Sunspots are dark blemishes on the Sun's visible surface (photosphere). They form where the solar magnetic field traps ionized gas and allows it to cool. Whereas the photosphere's average temperature is 5,700° Kelvin, in the dark center (umbra) of a sunspot, where the field is strongest, it's about 2,000°K cooler. If you could view a sunspot by itself, it would appear blazingly bright. But in contrast with its even brighter surroundings, it appears dark. The umbra of a large spot is typically surrounded by a lighter penumbra, where the magnetic field isn't quite as strong.
The Sun turns on its axis roughly once a month, so a spot takes about two weeks to appear from behind the eastern limb, travel across the disk, and depart around the western limb. Sunspots also evolve, changing their size, shape, and structure as they sweep across our star's face. Most spots are associated with groups that can change dramatically in a matter of hours or days.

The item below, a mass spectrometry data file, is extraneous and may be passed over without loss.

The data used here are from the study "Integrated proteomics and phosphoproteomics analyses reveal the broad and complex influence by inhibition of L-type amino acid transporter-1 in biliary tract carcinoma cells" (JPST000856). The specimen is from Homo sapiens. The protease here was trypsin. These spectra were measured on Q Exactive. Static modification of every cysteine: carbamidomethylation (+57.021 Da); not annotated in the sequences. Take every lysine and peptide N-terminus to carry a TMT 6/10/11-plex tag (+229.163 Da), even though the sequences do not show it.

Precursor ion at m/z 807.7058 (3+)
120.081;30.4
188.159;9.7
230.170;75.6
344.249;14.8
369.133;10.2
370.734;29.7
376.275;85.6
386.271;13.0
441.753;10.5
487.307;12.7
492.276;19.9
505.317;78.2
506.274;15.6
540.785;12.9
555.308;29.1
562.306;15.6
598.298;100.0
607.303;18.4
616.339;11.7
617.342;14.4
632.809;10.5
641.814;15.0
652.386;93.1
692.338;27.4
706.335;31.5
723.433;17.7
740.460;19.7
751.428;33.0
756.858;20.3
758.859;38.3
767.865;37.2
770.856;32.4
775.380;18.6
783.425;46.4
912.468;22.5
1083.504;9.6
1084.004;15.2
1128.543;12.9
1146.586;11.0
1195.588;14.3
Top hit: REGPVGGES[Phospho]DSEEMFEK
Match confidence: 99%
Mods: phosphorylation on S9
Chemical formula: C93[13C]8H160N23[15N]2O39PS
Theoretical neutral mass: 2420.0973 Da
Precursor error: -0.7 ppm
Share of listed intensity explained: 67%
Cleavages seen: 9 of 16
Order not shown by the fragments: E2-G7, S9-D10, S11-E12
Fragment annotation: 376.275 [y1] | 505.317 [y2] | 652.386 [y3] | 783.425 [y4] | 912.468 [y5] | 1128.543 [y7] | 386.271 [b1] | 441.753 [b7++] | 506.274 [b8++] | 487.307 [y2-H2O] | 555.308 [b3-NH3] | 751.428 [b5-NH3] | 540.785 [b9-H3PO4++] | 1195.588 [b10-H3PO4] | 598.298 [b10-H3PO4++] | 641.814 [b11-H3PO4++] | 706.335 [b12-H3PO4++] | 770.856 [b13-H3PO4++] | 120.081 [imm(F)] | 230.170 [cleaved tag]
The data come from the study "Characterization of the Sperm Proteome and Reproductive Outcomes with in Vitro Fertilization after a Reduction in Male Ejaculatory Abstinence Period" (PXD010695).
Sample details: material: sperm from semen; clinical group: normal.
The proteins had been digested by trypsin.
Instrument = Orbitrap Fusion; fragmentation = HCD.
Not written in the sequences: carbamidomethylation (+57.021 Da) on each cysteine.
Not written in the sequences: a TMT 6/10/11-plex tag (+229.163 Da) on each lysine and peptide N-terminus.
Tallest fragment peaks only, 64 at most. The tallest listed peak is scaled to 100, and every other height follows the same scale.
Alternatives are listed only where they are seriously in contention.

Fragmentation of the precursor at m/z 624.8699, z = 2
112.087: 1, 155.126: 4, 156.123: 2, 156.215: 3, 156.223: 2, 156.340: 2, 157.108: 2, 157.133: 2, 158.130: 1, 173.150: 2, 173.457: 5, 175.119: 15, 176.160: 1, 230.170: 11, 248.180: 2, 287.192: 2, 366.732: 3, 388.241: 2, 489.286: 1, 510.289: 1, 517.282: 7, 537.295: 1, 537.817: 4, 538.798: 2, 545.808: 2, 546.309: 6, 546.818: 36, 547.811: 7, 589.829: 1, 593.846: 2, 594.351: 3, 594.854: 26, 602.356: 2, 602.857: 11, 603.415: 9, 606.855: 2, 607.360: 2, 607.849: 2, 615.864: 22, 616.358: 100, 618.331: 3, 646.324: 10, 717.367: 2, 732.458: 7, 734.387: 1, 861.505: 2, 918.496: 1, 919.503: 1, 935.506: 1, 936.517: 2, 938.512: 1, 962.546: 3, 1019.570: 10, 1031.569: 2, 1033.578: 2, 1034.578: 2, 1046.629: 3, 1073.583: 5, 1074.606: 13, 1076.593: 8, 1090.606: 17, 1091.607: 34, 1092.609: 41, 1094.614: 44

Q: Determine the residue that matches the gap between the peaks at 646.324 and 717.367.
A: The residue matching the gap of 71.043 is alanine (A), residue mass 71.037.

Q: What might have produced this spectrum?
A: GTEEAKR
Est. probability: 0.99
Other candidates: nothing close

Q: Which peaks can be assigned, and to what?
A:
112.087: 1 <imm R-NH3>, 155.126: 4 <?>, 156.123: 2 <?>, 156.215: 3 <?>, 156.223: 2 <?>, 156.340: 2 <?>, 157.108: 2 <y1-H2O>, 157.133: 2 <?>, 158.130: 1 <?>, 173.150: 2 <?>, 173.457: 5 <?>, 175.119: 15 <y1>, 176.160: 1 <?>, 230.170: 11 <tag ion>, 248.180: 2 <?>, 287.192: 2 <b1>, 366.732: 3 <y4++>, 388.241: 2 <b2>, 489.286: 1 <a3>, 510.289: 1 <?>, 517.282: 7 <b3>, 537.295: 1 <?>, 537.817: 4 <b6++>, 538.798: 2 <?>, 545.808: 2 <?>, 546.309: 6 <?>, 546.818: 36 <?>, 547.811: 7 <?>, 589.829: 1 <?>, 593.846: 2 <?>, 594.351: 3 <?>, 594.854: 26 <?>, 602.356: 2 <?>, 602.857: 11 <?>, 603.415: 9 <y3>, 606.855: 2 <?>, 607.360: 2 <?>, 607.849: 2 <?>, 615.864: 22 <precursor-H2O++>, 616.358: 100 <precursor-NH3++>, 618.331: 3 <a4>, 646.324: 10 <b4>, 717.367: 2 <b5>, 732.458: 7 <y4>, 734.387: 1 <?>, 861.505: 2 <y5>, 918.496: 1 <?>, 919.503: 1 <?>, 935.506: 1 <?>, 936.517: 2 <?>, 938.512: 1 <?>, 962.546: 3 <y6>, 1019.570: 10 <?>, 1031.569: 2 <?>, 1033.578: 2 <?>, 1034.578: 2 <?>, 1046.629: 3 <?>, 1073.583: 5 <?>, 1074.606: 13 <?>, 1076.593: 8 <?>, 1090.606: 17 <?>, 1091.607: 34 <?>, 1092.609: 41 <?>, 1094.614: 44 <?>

The active region known as 10410 gave a vivid demonstration in mid-July 2003. In less than a week this spot grew from a pair of tiny black blemishes on the solar disk to a large complex sunspot group 10 times the diameter of Earth. But the lifetime of sunspots is usually measured in days, not weeks, and even as 10410 disappeared around the solar limb it was beginning to disintegrate.